Dinesh Bhugra: Psychiatry needs a broader focus
The first gay president of the World Psychiatric Association wants a radical rethink of mental illness and for the profession to apologise for the harm it has inflicted on gay people and women
Patrick Studwick, theguardian.com, 27/11/2013
What do we mean by mental illness and what do we want psychiatrists to do about it? These are just the opening questions posed by Professor Dinesh Bhugra, the incoming president of the World Psychiatric Association. The Indian-born Briton is calling for a radical rethink not only of services for the mentally ill but for the entire societal and medical approach to psychological illness.
"The question is whether we focus on symptom reduction or social functioning," he says.
Controversially, Bhugra, 61, suggests the latter – getting people back to work rather than eliminating symptoms.
"I have patients who, in spite of hearing voices, are still holding down perfectly responsible jobs. By my account they are a success – they have managed to contain their symptoms and function."
He wants all medical, psychiatric and nursing students to be trained first in sociology and anthropology so they understand the culture in which they will practice and for a return to the "menu of options" available for psychiatric patients before care in the community – more day centres, emergency clinics and rehabilitation centres. All of which he believes will help rectify two urgent crises: the shortage of beds and of "demoralised" psychiatrists. Furthermore, he says, two groups need statutory regulation: psychotherapists and NHS managers, so they can be struck off when failures occur.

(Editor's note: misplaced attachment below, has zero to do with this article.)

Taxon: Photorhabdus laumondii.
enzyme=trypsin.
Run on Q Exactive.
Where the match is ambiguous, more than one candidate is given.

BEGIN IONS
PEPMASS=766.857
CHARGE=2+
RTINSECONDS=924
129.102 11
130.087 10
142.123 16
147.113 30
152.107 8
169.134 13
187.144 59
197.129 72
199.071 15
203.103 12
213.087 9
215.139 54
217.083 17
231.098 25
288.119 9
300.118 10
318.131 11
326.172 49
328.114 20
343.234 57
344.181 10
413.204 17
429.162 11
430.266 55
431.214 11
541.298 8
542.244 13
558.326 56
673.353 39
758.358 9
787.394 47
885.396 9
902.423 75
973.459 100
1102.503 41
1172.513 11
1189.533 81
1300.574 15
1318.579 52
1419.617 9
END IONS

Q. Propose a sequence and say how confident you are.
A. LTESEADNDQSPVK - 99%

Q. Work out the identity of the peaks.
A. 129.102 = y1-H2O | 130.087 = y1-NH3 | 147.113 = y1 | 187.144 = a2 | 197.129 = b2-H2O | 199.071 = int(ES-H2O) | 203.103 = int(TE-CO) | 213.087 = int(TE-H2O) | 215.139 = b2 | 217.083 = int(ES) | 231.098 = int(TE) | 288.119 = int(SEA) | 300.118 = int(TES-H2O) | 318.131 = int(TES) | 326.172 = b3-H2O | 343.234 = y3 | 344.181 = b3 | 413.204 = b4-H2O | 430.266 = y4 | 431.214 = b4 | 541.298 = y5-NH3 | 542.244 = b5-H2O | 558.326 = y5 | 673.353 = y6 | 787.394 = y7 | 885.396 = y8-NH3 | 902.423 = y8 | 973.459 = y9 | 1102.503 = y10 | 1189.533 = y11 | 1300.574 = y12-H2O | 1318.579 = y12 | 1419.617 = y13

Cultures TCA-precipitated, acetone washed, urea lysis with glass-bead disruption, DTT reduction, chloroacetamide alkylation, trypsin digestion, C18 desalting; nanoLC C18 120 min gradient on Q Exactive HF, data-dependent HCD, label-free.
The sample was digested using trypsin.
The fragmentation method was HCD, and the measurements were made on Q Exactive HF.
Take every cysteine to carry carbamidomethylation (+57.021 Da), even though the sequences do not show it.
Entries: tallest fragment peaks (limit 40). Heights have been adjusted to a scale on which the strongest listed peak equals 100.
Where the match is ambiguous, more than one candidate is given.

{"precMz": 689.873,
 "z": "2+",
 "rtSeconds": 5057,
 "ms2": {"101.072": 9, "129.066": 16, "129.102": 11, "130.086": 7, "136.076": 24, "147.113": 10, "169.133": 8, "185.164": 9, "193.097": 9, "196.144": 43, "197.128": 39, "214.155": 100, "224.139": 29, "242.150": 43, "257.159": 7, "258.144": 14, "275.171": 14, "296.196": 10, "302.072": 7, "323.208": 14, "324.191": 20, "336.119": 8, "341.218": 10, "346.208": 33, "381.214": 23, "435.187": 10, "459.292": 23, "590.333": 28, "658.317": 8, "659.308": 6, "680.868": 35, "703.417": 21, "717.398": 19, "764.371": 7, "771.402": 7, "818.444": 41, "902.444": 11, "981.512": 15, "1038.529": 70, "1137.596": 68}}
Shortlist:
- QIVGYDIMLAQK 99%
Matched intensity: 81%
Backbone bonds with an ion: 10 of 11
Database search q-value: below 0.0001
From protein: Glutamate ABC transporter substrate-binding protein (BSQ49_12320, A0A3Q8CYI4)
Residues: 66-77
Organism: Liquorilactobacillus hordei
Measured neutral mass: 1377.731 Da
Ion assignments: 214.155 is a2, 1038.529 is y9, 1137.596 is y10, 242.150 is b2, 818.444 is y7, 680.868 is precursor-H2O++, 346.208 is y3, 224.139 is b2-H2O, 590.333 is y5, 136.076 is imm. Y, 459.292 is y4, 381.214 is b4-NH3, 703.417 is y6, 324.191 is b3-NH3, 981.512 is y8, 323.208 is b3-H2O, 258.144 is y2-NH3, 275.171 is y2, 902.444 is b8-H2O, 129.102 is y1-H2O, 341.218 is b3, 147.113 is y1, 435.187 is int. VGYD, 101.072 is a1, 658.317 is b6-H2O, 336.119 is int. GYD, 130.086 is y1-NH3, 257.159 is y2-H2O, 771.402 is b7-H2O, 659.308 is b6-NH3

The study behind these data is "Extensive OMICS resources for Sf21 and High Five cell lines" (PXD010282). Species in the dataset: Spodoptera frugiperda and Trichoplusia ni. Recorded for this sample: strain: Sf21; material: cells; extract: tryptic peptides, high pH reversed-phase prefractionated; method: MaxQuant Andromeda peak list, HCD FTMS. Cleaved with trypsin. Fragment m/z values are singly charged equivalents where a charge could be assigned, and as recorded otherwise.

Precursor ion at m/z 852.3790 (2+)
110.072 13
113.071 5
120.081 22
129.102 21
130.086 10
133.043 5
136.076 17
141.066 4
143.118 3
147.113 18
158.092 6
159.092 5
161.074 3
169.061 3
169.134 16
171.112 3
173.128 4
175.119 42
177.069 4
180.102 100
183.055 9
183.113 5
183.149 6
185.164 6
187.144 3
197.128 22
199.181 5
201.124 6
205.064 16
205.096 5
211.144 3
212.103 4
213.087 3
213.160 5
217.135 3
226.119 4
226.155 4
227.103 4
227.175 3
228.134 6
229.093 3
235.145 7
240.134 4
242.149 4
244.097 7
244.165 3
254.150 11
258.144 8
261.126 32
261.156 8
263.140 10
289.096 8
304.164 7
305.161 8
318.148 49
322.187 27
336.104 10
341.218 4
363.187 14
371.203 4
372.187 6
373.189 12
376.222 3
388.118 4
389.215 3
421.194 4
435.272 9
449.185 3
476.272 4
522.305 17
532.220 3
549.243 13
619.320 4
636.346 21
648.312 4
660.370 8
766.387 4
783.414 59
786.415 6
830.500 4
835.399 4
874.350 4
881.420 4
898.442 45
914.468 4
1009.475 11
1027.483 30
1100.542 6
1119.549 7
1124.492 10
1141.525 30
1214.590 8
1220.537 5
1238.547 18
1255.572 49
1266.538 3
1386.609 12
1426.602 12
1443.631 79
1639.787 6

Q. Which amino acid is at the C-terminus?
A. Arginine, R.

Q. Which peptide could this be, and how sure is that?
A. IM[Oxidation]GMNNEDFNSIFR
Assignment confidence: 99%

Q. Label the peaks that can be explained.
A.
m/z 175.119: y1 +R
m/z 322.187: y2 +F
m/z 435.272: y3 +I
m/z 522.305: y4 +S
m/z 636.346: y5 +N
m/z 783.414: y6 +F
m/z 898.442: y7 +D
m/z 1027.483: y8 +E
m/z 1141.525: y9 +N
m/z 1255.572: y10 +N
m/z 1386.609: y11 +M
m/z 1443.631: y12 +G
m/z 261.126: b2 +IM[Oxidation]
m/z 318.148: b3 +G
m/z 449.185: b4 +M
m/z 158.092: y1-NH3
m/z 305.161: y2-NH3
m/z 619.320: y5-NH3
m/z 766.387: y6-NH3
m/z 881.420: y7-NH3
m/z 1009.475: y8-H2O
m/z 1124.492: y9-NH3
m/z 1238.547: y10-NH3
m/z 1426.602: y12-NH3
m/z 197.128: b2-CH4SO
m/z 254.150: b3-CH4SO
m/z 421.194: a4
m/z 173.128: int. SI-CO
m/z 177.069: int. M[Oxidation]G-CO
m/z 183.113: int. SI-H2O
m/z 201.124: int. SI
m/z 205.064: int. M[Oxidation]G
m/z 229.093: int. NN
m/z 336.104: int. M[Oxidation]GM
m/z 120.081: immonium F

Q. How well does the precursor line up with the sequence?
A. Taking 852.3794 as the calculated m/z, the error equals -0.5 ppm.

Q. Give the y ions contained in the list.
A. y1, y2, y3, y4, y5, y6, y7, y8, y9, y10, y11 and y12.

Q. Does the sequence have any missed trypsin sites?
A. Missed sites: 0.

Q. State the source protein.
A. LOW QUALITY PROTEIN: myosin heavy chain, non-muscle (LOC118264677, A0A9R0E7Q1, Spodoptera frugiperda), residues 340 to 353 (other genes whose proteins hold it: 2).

"Part of the characteristic of a profession is regulation. Managers at the moment may be answerable to somebody but there are no professional standards."
Another prime imperative for the government, he argues, is to tackle youth mental illness, as the onset of three-quarters of psychiatric disorders occurs between the ages of 15 and 24. "Every school should have a health professional knowing the basics about mental health. That would be a great step forward."
GPs' surgeries need a rethink too, he adds. Family doctors either need to undergo an extra six months of training in mental health or to have a psychiatrist attached to every surgery.
Part of the reason for the lack of resources – coalition spending on mental health has decreased two years in a row – is down to the psychiatric profession failing to convince successive governments of its value, argues Bhugra. This has led to mental illness being "at the bottom of the priority list – it's cancer and heart disease that's prioritised," says Bhugra. But he claims that for every £1 invested in childhood trying to prevent conduct disorders, it will save £6 of public funds in the long run.